The scientific method is good for discovering facts, but personal preferences are not facts to be discovered, they are feelings to be uncovered. We are creatures of both logic and emotion. To assume that human beings are only logical is — well — it’s illogical. And very, very counterproductive.

The brain and the heart are like the oars of a rowboat. When you use only one to the exclusion of the other, you end up going around in circles. ~ Dr. Mardy

The above is just a simile, but I think it’s a great one. When it comes to understanding consumer preferences in technology, many otherwise very intelligent people go around and around in circles because they put all their weight behind technology, and neglect — or refuse to acknowledge — the human half of the equation.

The history of technology is the history of understanding things and misunderstanding people.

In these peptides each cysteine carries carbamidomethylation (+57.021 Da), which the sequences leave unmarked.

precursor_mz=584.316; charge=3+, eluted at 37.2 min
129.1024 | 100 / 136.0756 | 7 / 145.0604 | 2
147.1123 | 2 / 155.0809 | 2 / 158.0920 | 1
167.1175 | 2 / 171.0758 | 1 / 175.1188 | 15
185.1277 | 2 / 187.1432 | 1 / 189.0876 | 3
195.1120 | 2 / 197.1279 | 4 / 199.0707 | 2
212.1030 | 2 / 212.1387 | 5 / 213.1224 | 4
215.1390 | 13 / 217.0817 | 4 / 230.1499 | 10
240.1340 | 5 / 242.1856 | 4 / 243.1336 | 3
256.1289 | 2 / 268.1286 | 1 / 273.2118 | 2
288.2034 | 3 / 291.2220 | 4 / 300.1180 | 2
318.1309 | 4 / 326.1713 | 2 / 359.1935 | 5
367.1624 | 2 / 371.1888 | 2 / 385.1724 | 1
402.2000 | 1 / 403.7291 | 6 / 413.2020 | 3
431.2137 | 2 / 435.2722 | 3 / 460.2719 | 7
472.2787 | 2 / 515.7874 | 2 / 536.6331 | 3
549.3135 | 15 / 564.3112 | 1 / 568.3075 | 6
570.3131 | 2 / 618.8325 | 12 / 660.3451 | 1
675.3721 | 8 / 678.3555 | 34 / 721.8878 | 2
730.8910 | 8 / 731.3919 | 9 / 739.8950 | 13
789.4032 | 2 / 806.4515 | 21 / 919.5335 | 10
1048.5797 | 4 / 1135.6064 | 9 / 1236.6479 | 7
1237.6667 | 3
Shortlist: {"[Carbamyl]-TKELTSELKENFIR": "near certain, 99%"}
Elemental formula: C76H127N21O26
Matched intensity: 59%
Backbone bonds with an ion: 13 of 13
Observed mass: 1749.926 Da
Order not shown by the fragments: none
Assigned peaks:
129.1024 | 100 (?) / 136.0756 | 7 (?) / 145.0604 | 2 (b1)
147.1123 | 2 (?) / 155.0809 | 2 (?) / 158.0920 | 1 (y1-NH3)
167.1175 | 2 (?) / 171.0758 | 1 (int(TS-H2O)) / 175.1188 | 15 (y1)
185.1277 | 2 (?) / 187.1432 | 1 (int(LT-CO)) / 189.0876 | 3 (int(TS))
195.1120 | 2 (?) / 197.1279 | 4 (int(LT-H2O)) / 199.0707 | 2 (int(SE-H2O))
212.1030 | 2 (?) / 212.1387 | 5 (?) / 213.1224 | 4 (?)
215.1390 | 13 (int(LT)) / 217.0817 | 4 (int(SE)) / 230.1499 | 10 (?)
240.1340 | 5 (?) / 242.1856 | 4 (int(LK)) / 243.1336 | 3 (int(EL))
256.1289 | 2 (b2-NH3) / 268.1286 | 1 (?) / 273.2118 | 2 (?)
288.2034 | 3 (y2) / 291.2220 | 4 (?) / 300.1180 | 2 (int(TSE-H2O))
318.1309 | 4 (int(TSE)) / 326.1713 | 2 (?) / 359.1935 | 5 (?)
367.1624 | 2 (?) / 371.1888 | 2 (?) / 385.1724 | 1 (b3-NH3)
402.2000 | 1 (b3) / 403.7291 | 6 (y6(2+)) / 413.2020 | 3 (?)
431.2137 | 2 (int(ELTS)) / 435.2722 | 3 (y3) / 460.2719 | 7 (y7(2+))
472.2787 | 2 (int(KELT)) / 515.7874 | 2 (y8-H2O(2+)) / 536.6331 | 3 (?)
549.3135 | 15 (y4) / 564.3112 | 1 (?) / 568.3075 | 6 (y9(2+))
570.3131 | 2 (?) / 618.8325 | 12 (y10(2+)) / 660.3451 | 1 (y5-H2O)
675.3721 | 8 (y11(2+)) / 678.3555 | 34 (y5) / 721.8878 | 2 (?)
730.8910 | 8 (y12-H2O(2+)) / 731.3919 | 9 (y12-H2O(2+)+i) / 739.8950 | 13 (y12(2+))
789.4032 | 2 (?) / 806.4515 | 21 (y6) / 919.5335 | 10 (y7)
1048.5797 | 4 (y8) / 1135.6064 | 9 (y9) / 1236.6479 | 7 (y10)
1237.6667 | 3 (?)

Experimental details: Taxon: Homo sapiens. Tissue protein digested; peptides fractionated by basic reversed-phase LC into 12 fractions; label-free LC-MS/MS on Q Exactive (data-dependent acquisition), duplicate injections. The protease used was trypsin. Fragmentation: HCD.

The Intersection

The best technology products — and this is important, because it’s so widely misunderstood — do not consist only of the best technology. The technology must also cater to the way human beings think and work.

You’ve got to start with the customer experience and work back toward the technology, not the other way around. ~ Steve Jobs

The broader one’s understanding of the human experience, the better design we will have. ~ Steve Jobs

This is why Apple goes on, and on, and on about standing at the intersection of technology and psychology.

I think really great products come from melding two points of view: the technology point of view and the customer point of view. You need both. ~ Steve Jobs